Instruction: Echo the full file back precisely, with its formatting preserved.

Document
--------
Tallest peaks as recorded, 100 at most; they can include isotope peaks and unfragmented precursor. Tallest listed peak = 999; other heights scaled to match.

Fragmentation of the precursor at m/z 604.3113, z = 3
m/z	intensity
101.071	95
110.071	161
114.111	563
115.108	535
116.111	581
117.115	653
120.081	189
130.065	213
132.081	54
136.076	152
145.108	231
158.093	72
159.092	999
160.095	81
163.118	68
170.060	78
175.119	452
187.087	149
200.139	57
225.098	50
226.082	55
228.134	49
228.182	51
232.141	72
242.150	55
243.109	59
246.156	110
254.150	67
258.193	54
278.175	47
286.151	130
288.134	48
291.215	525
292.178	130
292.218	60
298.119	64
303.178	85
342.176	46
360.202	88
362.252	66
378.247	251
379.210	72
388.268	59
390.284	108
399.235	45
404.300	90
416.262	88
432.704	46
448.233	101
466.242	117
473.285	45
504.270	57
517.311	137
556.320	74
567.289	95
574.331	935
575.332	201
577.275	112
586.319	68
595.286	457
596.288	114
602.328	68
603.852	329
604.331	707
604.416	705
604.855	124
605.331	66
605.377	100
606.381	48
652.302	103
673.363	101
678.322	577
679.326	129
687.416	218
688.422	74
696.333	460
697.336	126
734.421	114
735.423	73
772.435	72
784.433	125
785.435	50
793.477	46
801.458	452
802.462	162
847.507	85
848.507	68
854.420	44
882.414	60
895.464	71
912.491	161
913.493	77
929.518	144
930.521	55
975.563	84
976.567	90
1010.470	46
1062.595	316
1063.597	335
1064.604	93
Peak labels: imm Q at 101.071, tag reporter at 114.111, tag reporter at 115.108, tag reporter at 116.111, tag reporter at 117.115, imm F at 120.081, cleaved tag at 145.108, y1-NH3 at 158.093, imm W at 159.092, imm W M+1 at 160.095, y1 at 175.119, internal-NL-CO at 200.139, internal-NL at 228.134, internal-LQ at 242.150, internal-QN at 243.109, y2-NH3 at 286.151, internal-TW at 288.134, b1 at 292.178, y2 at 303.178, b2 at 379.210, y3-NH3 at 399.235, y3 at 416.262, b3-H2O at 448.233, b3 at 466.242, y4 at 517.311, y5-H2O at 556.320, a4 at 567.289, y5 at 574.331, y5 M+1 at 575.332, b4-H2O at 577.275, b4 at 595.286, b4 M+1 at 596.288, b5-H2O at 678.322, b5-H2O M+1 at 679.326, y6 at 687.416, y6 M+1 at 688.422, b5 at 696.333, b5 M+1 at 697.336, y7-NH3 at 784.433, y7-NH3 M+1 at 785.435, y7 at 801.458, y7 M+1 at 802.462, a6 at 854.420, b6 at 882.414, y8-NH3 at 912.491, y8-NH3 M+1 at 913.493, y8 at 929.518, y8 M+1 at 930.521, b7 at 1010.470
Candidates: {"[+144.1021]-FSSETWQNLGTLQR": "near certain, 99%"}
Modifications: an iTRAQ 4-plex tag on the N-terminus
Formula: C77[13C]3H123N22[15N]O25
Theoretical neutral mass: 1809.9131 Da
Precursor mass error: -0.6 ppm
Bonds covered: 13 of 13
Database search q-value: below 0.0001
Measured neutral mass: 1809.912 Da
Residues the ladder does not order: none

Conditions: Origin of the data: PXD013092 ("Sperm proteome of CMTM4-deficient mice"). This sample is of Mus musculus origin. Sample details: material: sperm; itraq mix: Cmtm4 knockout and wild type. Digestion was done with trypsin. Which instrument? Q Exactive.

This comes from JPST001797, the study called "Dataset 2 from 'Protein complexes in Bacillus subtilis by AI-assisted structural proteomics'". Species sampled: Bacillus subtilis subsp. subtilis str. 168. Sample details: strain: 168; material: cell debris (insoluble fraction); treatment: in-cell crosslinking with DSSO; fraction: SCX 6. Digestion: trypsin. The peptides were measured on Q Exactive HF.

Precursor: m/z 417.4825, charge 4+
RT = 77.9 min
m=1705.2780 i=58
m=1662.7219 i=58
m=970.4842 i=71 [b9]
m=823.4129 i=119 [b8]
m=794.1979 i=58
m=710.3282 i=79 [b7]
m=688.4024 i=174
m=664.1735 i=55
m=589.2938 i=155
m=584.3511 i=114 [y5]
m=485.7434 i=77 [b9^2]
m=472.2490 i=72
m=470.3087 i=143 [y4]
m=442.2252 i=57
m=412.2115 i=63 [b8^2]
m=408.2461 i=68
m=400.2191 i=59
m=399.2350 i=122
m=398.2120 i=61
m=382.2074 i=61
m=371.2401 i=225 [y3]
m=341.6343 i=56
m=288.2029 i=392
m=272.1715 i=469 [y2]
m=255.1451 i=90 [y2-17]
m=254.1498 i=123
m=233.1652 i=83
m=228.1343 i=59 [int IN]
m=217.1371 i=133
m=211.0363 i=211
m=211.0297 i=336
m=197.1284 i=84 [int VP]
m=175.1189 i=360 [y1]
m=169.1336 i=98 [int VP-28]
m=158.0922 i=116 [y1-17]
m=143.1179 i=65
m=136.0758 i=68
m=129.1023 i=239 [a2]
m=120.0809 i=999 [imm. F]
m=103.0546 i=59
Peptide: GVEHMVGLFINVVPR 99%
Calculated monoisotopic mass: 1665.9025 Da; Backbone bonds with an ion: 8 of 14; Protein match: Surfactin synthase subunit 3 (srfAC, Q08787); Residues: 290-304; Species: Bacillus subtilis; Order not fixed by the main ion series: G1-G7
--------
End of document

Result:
Tallest peaks as recorded, 100 at most; they can include isotope peaks and unfragmented precursor. Tallest listed peak = 999; other heights scaled to match.

Fragmentation of the precursor at m/z 604.3113, z = 3
m/z	intensity
101.071	95
110.071	161
114.111	563
115.108	535
116.111	581
117.115	653
120.081	189
130.065	213
132.081	54
136.076	152
145.108	231
158.093	72
159.092	999
160.095	81
163.118	68
170.060	78
175.119	452
187.087	149
200.139	57
225.098	50
226.082	55
228.134	49
228.182	51
232.141	72
242.150	55
243.109	59
246.156	110
254.150	67
258.193	54
278.175	47
286.151	130
288.134	48
291.215	525
292.178	130
292.218	60
298.119	64
303.178	85
342.176	46
360.202	88
362.252	66
378.247	251
379.210	72
388.268	59
390.284	108
399.235	45
404.300	90
416.262	88
432.704	46
448.233	101
466.242	117
473.285	45
504.270	57
517.311	137
556.320	74
567.289	95
574.331	935
575.332	201
577.275	112
586.319	68
595.286	457
596.288	114
602.328	68
603.852	329
604.331	707
604.416	705
604.855	124
605.331	66
605.377	100
606.381	48
652.302	103
673.363	101
678.322	577
679.326	129
687.416	218
688.422	74
696.333	460
697.336	126
734.421	114
735.423	73
772.435	72
784.433	125
785.435	50
793.477	46
801.458	452
802.462	162
847.507	85
848.507	68
854.420	44
882.414	60
895.464	71
912.491	161
913.493	77
929.518	144
930.521	55
975.563	84
976.567	90
1010.470	46
1062.595	316
1063.597	335
1064.604	93
Peak labels: imm Q at 101.071, tag reporter at 114.111, tag reporter at 115.108, tag reporter at 116.111, tag reporter at 117.115, imm F at 120.081, cleaved tag at 145.108, y1-NH3 at 158.093, imm W at 159.092, imm W M+1 at 160.095, y1 at 175.119, internal-NL-CO at 200.139, internal-NL at 228.134, internal-LQ at 242.150, internal-QN at 243.109, y2-NH3 at 286.151, internal-TW at 288.134, b1 at 292.178, y2 at 303.178, b2 at 379.210, y3-NH3 at 399.235, y3 at 416.262, b3-H2O at 448.233, b3 at 466.242, y4 at 517.311, y5-H2O at 556.320, a4 at 567.289, y5 at 574.331, y5 M+1 at 575.332, b4-H2O at 577.275, b4 at 595.286, b4 M+1 at 596.288, b5-H2O at 678.322, b5-H2O M+1 at 679.326, y6 at 687.416, y6 M+1 at 688.422, b5 at 696.333, b5 M+1 at 697.336, y7-NH3 at 784.433, y7-NH3 M+1 at 785.435, y7 at 801.458, y7 M+1 at 802.462, a6 at 854.420, b6 at 882.414, y8-NH3 at 912.491, y8-NH3 M+1 at 913.493, y8 at 929.518, y8 M+1 at 930.521, b7 at 1010.470
Candidates: {"[+144.1021]-FSSETWQNLGTLQR": "near certain, 99%"}
Modifications: an iTRAQ 4-plex tag on the N-terminus
Formula: C77[13C]3H123N22[15N]O25
Theoretical neutral mass: 1809.9131 Da
Precursor mass error: -0.6 ppm
Bonds covered: 13 of 13
Database search q-value: below 0.0001
Measured neutral mass: 1809.912 Da
Residues the ladder does not order: none

Conditions: Origin of the data: PXD013092 ("Sperm proteome of CMTM4-deficient mice"). This sample is of Mus musculus origin. Sample details: material: sperm; itraq mix: Cmtm4 knockout and wild type. Digestion was done with trypsin. Which instrument? Q Exactive.

This comes from JPST001797, the study called "Dataset 2 from 'Protein complexes in Bacillus subtilis by AI-assisted structural proteomics'". Species sampled: Bacillus subtilis subsp. subtilis str. 168. Sample details: strain: 168; material: cell debris (insoluble fraction); treatment: in-cell crosslinking with DSSO; fraction: SCX 6. Digestion: trypsin. The peptides were measured on Q Exactive HF.

Precursor: m/z 417.4825, charge 4+
RT = 77.9 min
m=1705.2780 i=58
m=1662.7219 i=58
m=970.4842 i=71 [b9]
m=823.4129 i=119 [b8]
m=794.1979 i=58
m=710.3282 i=79 [b7]
m=688.4024 i=174
m=664.1735 i=55
m=589.2938 i=155
m=584.3511 i=114 [y5]
m=485.7434 i=77 [b9^2]
m=472.2490 i=72
m=470.3087 i=143 [y4]
m=442.2252 i=57
m=412.2115 i=63 [b8^2]
m=408.2461 i=68
m=400.2191 i=59
m=399.2350 i=122
m=398.2120 i=61
m=382.2074 i=61
m=371.2401 i=225 [y3]
m=341.6343 i=56
m=288.2029 i=392
m=272.1715 i=469 [y2]
m=255.1451 i=90 [y2-17]
m=254.1498 i=123
m=233.1652 i=83
m=228.1343 i=59 [int IN]
m=217.1371 i=133
m=211.0363 i=211
m=211.0297 i=336
m=197.1284 i=84 [int VP]
m=175.1189 i=360 [y1]
m=169.1336 i=98 [int VP-28]
m=158.0922 i=116 [y1-17]
m=143.1179 i=65
m=136.0758 i=68
m=129.1023 i=239 [a2]
m=120.0809 i=999 [imm. F]
m=103.0546 i=59
Peptide: GVEHMVGLFINVVPR 99%
Calculated monoisotopic mass: 1665.9025 Da; Backbone bonds with an ion: 8 of 14; Protein match: Surfactin synthase subunit 3 (srfAC, Q08787); Residues: 290-304; Species: Bacillus subtilis; Order not fixed by the main ion series: G1-G7